By Arthur O'Connor
The New Economy was all about being first to market, generating volume and
creating new, revolutionary business models.
The New/New Economy is all about reaching critical mass, achieving
profitability, and integrating your business with others.
Yet despite all the web sites launched, money spent, and lessons learned,
many brick and mortar companies still seem uncertain about, and divided over,
how to best move their brand online.
Many still treat their online businesses as a competing or alternative
version of their original brand. These same companies often use the web to do
poorly what their other existing channels and/or sales forces already do well
(uncover customer interests and needs, explain how products work, provide
detailed technical information).
Even more disturbingly, some companies still deliberately under-design their
sites as a means to address channel conflict. Rather than automating their sales
force or enabling self-service to enhance their existing brand, they design the
site with as little functionality as possible (limited selection, standard
pricing), or no functionality at all beyond "brochure ware."
Purportedly, they do this to demonstrate the commitment to their existing
channel partners. You’d think they could spend their resources a little more
productively to achieve this end.
Still others address the issue of online branding by plastering their company’s
logo all over their site. By treating the issue as a simple brand identity
exercise (extending it to a new medium), they avoid the more difficult and
challenging task of developing a coherent online brand strategy.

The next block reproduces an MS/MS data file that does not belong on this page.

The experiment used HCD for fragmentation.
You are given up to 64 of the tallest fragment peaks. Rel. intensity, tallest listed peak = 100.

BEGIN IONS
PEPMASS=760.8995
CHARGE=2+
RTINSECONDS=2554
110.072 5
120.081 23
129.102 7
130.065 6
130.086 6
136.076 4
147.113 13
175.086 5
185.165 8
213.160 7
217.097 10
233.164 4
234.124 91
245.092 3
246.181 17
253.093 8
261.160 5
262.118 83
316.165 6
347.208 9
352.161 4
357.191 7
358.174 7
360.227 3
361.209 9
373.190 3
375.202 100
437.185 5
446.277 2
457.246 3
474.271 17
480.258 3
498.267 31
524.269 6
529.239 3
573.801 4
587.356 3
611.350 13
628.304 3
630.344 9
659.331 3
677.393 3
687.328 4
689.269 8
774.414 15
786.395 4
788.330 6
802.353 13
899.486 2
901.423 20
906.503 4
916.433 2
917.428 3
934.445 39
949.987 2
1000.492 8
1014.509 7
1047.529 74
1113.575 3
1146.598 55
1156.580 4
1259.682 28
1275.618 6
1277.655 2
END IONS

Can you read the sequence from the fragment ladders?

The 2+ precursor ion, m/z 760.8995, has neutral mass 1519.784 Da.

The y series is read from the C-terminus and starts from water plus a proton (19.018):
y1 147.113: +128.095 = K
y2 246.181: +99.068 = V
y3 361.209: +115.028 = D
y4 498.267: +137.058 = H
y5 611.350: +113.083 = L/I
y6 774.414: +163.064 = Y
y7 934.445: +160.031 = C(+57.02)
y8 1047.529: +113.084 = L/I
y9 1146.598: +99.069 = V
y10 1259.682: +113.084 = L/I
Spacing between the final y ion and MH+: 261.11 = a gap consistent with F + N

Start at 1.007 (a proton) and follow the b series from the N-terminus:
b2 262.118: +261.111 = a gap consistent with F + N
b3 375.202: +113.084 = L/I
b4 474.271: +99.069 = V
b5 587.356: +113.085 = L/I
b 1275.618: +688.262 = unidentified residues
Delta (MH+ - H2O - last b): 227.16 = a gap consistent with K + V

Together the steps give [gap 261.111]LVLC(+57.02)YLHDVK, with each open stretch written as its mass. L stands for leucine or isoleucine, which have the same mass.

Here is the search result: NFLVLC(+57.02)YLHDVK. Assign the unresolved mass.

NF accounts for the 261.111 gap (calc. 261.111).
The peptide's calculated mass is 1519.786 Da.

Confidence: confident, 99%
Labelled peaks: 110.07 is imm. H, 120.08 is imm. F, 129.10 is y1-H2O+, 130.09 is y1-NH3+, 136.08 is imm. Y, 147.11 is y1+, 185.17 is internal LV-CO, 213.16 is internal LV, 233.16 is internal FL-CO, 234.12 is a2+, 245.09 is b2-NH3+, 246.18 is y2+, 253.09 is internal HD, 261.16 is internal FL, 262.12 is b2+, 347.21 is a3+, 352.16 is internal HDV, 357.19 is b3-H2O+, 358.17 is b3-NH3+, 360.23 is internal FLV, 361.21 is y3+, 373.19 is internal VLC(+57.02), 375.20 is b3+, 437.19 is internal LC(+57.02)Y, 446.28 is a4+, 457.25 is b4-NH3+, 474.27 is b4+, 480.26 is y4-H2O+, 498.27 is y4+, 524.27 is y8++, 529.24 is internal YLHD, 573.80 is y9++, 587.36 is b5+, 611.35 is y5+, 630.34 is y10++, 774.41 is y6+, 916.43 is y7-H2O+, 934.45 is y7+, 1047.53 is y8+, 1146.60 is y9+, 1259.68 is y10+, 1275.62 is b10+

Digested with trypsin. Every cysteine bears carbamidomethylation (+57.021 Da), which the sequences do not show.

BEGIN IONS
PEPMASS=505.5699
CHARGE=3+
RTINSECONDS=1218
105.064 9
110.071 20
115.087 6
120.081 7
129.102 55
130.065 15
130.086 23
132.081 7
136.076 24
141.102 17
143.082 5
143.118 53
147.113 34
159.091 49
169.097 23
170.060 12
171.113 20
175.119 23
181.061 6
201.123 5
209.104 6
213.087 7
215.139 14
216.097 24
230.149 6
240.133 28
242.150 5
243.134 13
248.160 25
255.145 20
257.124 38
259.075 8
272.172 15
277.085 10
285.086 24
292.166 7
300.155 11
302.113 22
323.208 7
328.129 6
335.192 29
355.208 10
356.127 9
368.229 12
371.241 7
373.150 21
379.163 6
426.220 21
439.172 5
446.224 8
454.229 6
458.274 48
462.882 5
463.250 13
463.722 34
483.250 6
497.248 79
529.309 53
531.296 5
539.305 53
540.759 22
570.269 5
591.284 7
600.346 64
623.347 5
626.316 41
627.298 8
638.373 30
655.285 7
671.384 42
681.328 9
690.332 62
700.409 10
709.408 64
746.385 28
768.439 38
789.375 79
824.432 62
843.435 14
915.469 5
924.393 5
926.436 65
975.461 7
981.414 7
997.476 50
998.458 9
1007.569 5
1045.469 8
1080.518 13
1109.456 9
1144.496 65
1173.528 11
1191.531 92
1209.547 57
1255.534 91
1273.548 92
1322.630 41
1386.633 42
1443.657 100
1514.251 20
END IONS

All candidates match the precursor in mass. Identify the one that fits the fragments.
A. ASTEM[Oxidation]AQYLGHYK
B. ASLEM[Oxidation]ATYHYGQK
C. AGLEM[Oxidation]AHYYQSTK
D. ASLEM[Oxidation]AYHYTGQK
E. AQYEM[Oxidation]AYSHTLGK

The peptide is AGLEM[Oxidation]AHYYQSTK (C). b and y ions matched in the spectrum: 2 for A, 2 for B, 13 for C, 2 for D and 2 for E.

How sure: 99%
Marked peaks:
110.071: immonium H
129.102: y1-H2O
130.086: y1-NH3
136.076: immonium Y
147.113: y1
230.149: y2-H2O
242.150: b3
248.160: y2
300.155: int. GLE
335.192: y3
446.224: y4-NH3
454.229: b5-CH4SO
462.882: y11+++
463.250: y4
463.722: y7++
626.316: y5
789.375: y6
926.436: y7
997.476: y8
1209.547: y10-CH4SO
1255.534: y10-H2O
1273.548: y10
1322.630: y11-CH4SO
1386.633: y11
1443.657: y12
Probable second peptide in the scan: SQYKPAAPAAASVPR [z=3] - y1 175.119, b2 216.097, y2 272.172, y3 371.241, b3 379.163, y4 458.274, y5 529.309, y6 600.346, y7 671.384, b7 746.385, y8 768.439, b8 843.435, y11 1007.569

The fact is that the best way to launch an online operation if you’re a
brick and mortar business is to develop a strategy that optimizes and
re-enforces both. To do this, it’s important to understand what’s different
about e-branding from traditional branding, and, just as importantly, what’s
What’s different about branding on the net
Here’s both the good news and the bad news about the Internet business
model as it relates to your brand: the web collapses your brand promise and
sales cycle to split seconds.
- The good news: the opportunity to make a sale (engage a customer) is
- The bad news: customer expectation to deliver your brand promise is also
immediate, as is the threat of defection to competitors, who are now just a
few clicks away.
Given the increased risk/reward, you need to develop a strategy that fully
maximizes the tremendous potential of the Internet business model while
minimizing the considerable risks.
Thus, for your brand promise to hold up in this accelerated sales cycle, you
need to focus on user experience (how customer experiences your brand). This isn’t
just about graphic design (look and feel); it requires an integrated approach
for your on-line brand experience: from the initial e-marketing pitch, the
value-add of the online functionality, and the fulfillment and delivery of your
Don’t make the common mistake of building up your sales and marketing
efforts online without making an accompanying improvement in back-end
fulfillment and logistics. There’s no point in attracting people to your brand
only to let them down. If you don’t have the management commitment and
resources to do both well, then don’t do either one.
What’s Not Different
In some very important ways, e-branding is no different than traditional
Instead of building a different, online version of their brand, smart
companies use Internet to create a richer/better brand experience (convenience,
speed, value) to strengthen customer relationships and their brand promise --
across all channels.
Perhaps the best advice on branding (online and off) comes from Agency.com
head Kyle Shannon, who uses a theme park analogy. Design everything around
maximizing the customer experience. Anticipate their concerns. Serve them.
Surprise and delight them. Even tease them a bit. But make sure they get the
whole brand experience. Make sure they get the full impact of a good idea,
delivered with excellence.